'This Week' Transcript: Sens. Leahy and Hatch

KRUGMAN: I can't predict, but right now, let me tell you, they really don't want to run banks. They so badly don't want to run banks, I think it's actually kind of hamstringing their ability to deal with them. Because they don't want to go where they just went with Chrysler on the banks. And this is definitely not a socialist-minded administration.

STEPHANOPOULOS: How do you get out, though?

KRUGMAN: You know, the only thing you can say is, auto sales right now are so low that looking at the current situation is not a good guide. Right? At current rates of sales, it would take 27 years to replace the existing stock of automobiles. So we know that automobiles -- you know, cars don't last that long. So automobile sales are going to go up. So things are going to look better, even if they do nothing, even if they just hold the fort. Not enough to make these going concerns as currently structured, but maybe it is going to be easier. You know, what looks impossible now may look doable in a year.

SEIB: You know, there's an interesting political effect that you referred to briefly, George, which is that in the White House, people are sort of likening the president's willingness to use the bankruptcy threat and follow through on it here to Ronald Reagan's firing of the air traffic controllers, to say that you show toughness, it has an effect on the immediate situation and it has a ripple effect down the line. It makes people realize you're willing to do tough things. Now, it may or may not turn out that way, but there is the potential here, as messy as this current situation is, to have a sort of a broader impact.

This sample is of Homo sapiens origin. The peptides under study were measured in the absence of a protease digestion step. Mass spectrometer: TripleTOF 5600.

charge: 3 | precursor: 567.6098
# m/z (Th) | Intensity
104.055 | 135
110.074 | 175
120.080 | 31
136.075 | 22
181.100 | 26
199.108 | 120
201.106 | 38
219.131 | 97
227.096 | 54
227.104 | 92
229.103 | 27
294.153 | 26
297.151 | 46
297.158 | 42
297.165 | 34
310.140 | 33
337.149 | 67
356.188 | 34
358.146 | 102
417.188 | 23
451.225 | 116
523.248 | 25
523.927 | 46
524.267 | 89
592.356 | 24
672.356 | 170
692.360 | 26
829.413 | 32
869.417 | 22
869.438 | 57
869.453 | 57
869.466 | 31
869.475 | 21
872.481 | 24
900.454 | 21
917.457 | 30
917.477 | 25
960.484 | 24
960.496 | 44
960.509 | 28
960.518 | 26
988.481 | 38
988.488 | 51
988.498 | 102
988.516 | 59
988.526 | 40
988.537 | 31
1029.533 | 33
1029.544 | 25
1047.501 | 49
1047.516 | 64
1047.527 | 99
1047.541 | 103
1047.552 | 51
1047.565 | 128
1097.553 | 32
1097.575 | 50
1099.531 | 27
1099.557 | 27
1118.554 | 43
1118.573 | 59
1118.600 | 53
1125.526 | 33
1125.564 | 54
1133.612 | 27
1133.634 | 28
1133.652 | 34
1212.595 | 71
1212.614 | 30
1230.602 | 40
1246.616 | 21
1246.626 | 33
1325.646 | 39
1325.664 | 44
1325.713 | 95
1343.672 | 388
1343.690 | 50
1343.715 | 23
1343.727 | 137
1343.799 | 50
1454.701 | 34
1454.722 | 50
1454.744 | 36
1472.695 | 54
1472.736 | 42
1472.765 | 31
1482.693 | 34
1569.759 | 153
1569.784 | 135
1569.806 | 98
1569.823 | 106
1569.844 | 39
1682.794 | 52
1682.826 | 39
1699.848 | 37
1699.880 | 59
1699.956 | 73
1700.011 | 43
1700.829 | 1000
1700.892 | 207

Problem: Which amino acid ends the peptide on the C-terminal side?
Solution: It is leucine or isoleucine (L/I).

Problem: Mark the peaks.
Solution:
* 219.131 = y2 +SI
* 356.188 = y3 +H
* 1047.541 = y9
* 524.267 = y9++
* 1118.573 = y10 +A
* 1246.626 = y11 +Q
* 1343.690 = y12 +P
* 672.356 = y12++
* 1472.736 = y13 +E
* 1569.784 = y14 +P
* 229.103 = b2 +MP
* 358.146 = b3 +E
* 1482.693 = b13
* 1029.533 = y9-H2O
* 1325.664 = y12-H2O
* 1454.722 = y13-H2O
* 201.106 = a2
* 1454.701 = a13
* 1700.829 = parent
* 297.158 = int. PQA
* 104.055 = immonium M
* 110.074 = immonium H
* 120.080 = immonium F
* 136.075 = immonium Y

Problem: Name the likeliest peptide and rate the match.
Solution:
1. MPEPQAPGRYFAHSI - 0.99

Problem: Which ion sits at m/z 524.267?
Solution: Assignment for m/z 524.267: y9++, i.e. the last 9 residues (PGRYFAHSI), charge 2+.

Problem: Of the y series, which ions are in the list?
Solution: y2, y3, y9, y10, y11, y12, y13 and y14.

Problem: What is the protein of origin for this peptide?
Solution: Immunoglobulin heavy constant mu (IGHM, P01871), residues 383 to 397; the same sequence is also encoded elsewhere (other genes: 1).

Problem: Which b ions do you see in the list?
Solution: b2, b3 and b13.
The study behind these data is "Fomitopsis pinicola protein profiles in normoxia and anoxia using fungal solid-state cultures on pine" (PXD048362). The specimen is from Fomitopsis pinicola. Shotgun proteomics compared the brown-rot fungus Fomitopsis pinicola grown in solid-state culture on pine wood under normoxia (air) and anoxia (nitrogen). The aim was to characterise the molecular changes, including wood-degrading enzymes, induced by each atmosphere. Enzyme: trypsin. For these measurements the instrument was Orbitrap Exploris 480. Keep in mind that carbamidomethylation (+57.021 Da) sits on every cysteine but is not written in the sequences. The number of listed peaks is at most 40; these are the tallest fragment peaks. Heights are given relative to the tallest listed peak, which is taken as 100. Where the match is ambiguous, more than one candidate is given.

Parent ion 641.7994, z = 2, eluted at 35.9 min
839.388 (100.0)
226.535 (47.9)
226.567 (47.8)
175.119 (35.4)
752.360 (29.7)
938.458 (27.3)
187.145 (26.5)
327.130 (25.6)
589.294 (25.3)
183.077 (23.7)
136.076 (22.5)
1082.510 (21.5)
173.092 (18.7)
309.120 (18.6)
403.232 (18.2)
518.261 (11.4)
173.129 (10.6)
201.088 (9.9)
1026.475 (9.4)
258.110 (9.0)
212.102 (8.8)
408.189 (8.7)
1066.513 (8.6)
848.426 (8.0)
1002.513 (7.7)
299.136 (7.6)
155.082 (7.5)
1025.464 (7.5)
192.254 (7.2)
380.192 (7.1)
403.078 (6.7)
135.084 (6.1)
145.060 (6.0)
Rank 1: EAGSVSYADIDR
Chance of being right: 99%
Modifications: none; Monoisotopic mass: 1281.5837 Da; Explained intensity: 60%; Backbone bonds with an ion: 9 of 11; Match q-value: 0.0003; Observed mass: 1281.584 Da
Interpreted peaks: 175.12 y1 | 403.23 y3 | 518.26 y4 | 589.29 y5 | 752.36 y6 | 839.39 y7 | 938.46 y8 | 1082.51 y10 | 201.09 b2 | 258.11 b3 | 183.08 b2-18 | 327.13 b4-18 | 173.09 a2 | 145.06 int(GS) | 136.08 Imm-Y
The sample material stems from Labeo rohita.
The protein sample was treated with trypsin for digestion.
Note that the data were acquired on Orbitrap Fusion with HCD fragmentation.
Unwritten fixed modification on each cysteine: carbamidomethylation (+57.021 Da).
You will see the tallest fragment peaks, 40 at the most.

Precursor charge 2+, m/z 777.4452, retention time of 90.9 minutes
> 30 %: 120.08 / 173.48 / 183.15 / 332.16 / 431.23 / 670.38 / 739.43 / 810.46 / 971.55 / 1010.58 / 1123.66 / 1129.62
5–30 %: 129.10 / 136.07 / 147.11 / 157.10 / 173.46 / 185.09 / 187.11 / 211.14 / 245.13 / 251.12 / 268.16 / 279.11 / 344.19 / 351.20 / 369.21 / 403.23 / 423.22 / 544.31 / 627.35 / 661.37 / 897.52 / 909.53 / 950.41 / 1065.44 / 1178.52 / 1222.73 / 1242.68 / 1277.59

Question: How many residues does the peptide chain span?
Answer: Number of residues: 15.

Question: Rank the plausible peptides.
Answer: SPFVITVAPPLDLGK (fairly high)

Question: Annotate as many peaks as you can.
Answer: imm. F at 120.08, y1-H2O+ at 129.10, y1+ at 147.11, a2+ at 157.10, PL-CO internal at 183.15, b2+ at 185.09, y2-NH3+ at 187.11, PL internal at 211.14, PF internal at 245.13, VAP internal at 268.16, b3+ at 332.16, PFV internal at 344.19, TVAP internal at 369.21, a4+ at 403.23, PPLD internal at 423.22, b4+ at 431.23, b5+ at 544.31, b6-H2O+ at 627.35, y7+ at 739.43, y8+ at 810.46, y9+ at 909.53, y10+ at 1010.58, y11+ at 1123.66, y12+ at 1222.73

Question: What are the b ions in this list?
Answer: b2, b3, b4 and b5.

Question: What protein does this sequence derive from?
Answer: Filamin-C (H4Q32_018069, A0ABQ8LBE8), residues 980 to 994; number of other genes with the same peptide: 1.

STEPHANOPOULOS: And the hedge funds may be even less popular than the air traffic controllers were.

SEIB: That's almost certainly true.

IFILL: That's what we're counting on.

STEPHANOPOULOS: In 1981. You know, George, we only have about a minute left. The political world lost -- the Republican Party lost one of its stars overnight, Jack Kemp, of course, former congressman, former vice presidential candidate, a HUD secretary under Ronald Reagan, succumbed to cancer last night. He was a good friend of yours.

WILL: He was a good friend. He was a good friend of all people who encountered him. He was a big-hearted man, very strong convictions, but didn't know how to make an enemy and didn't know how to hold a grudge. He was just a terrific fellow.

SEIB: And always an optimist. And Gwen and I were talking before, didn't seem possible he could be 73, because he was such a youthful guy and had that youthful energy start to finish of his political career.

IFILL: I covered Jack Kemp when he was secretary of HUD and also when he ran for vice president, and he was the original happy warrior for the Republicans as opposed to the Hubert Humphrey mold. He was kind of that way. He really thought he could be elected vice president in 1996, when nobody else thought so, and he also thought he could expand the Republican Party and make a broader umbrella, something which is proven not to be so.

STEPHANOPOULOS: And one of the nicest men you'll ever meet in politics.

This roundtable is going to continue in the green room and on abcnews.com. And when we come back, more of remembering Jack Kemp.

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